If I had to identify one event in the Carlos Ghosn case indicative of concern for foreign perceptions of Japan's criminal justice system, it would be the decision to grant him bail. Since that has been demonstrated a terrible mistake, everyone in the Japanese government will likely double down on ignoring criticism from abroad as far as the justice system is concerned. This is a shame because some of the critiques might merit attention.
In humiliating his highly respected legal team by skipping bail, Ghosn may have even accomplished the impressive feat of alienating the Japanese defense bar, usually avid consumers of foreign criticism of the system they labor within. Or perhaps not: Takashi Takano, one of his lawyers, recounted in a Jan. 4 blog post that he told his client that defendants could not expect a fair trial in Japan. He also admitted to, at one point, feeling despair over the Japanese criminal justice system, perceiving in it something close to a "homicidal" intent. Takano was betrayed, he wrote, but not by Ghosn.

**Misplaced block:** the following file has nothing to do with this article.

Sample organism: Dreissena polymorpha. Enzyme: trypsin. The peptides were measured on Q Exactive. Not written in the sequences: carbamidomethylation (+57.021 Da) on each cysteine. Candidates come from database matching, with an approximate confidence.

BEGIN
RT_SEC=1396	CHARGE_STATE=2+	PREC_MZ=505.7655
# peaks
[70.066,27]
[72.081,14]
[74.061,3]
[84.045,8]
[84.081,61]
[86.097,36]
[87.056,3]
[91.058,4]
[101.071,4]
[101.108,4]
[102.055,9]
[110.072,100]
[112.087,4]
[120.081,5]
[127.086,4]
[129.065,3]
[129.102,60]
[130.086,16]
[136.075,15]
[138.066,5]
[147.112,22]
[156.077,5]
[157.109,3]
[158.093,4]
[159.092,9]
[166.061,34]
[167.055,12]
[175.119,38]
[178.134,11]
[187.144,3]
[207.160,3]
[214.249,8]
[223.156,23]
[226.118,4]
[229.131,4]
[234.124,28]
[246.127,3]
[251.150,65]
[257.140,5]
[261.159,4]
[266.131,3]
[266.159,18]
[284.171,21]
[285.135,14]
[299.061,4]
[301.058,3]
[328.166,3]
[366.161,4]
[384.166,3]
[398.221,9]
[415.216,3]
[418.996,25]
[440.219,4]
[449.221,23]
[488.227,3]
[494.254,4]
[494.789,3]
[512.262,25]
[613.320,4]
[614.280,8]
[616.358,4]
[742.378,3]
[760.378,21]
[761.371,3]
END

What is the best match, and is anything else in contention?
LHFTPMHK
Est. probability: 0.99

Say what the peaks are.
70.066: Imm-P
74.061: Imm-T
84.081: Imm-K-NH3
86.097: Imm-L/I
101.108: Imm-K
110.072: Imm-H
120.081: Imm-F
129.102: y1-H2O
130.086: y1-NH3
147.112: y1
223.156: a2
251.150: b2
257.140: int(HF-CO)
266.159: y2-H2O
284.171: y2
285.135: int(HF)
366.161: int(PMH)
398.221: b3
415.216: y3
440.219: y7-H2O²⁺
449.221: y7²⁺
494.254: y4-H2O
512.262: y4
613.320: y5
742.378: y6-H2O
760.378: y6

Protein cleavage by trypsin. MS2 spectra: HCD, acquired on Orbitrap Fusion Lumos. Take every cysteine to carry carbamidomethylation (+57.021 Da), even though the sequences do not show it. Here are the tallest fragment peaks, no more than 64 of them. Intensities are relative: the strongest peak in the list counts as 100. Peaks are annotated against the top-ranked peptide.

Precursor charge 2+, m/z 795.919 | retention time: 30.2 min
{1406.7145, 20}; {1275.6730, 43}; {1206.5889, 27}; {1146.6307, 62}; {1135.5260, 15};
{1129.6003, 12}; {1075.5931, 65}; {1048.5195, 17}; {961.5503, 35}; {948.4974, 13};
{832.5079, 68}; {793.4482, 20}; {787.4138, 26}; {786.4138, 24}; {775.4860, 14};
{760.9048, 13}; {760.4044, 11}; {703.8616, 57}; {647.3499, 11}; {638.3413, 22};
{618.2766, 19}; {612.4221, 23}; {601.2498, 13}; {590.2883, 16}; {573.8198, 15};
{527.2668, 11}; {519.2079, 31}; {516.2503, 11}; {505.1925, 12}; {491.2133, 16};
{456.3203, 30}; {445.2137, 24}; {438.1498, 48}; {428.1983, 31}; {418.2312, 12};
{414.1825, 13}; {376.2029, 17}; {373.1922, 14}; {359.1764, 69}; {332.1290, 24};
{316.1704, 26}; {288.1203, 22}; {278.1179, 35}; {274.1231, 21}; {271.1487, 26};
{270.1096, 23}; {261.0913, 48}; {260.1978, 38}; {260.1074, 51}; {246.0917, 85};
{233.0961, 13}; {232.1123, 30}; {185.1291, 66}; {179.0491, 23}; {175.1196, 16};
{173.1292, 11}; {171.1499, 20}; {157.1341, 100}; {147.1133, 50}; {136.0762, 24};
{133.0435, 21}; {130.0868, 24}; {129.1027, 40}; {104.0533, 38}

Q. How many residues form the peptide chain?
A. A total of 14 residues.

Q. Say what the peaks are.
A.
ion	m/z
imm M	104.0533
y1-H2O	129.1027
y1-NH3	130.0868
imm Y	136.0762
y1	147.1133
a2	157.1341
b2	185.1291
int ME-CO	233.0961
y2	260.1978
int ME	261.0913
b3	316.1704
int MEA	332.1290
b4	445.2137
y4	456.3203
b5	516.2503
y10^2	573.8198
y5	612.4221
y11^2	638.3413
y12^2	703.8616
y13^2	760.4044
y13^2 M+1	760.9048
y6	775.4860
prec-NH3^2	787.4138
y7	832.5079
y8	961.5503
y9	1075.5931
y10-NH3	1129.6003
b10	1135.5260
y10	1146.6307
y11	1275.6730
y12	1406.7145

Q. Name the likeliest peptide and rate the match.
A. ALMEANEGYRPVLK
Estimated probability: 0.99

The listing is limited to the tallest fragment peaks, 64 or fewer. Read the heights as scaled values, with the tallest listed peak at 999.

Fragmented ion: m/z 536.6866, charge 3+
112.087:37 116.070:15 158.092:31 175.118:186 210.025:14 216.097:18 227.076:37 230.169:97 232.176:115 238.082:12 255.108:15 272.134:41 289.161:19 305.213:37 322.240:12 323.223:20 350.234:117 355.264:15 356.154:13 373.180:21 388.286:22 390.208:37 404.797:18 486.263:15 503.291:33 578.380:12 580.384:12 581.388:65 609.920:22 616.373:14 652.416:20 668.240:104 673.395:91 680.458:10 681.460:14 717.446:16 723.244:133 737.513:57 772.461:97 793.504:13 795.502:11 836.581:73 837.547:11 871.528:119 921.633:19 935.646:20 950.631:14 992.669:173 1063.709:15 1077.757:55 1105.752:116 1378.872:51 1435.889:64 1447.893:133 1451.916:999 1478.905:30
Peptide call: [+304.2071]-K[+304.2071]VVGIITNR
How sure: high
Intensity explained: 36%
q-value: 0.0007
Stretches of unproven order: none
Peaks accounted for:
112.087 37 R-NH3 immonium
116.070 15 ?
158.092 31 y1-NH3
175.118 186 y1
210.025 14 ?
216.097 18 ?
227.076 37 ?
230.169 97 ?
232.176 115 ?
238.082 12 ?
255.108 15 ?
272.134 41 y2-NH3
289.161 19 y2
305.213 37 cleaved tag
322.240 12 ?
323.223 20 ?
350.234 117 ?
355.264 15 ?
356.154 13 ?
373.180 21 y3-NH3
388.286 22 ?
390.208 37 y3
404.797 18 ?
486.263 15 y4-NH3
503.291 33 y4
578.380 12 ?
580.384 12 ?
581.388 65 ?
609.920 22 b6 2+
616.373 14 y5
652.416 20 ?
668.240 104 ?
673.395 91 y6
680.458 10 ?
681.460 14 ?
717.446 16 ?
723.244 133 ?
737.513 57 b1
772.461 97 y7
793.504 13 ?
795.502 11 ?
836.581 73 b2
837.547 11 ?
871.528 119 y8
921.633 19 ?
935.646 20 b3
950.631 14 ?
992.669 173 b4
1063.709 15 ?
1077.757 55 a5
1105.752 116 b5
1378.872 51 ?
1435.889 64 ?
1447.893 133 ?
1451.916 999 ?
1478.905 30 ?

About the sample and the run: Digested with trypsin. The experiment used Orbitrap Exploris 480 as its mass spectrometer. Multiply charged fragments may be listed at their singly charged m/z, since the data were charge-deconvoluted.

It is common to cite Japan's 99.9 percent conviction rate as self-evident that something is wrong with its justice system. Yet when compared to other countries the difference is not so stark: Canada boasts a 97 percent conviction rate (99 percent if you remove Quebec), and U.S. state and federal courts achieve similar levels of certainty. Ghosn was subject to harsh detention conditions in Japan, but jails are unpleasant everywhere else in the world, and most people in them can't afford to post — let alone forfeit — $14 million in bail.